Music has always been an affair of the heart to Rain Sultanov. But even for him, Influence carries a particularly deep meaning. On Mugham – Megham and his expansive Anthology of Jazz in Azerbaijan, the Baku-born saxophonist explored the musical roots of his home country. His new solo album now traces his personal footsteps to their creative sources. On seven epic ballads, Sultanov pays homage to the musicians that have shaped his style. Over the years, some of them have turned into companions. Others will forever remain "virtual friends". But all of them have one thing in common: They contributed towards making him the musician he is today.
The concept for Influence had been on Sultanov's mind for years. On his long journey, his inspirations, role models and teachers have changed repeatedly. But he never lost his heartfelt gratitude towards those whose music once touched him. First, there were the records by Michael Brecker, which his brothers in Azerbaijan would bring home. As a young boy, Sultanov would study Brecker's licks for days, transcribe them and make them his own. Then, there were gigs with English trumpet player Kenny Wheeler, which left an indelible impression. Last but not least, there were the encounters with the great Joe Zawinul at the Baku Jazz Festival, which left Zawinul impressed and Sultanov inspired.
Only very rarely do these compositions bear any resemblance to the style of the dedicatees. That, however, was never the idea anyway, as Sultanov explains: "My intention was never to play music which was similar to my musical heroes. I didn't even try to write something they might have liked. I simply wanted these pieces to be tributes to those who provided me with new insights, new love, new emotions. Even though I have today long found my own style of playing, I'll never stop listening to them. And I will always keep their thoughts in mind."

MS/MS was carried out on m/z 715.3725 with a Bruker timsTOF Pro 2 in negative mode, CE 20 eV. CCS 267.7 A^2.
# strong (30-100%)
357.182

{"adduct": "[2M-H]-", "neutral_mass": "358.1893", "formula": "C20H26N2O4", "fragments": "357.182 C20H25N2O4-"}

Just as with his previous albums, spontaneity was key to the music on Influence. Although Sultanov had booked the Rainbow Studio in Oslo well ahead of time, he had barely finished half the pieces a few weeks before the recording sessions. The remainder, as he casually explains, was written "en route to Norway". On location, the entire material was then taken apart again, re-imagined and recorded in just a few takes. To make this daredevil approach work, Sultanov relied on the support of two exceptional musicians: Swedish bassist Nils Ölmedal and pianist Isfar Sarabski.
Both, as Sultanov puts it, "know what to listen for in my music and what kind of mood I am looking for."
Getting the mood right was obviously of seminal importance for the atmospherically dense, almost otherworldly pieces on Influence. The stylistic scope of the record ranges from the eight and a half minute long exorcism "I know that you'll never come back" (dedicated to Miles Davis) via the dreamy "Morning Flight" (for Pastorius) through to the bittersweet "Solaris", which Sultanov wrote in honour of the Sophisticated Giant Dexter Gordon.
All of these different inspirations blend into a spiritual work which reflects both on Sultanov's influences, himself and something beyond: "I am realistic enough to understand that all of these artists are no longer with us", he says with a pensive smile, "On the other hand, they will always be there for me, maybe just in another dimension. That's something I truly believe in."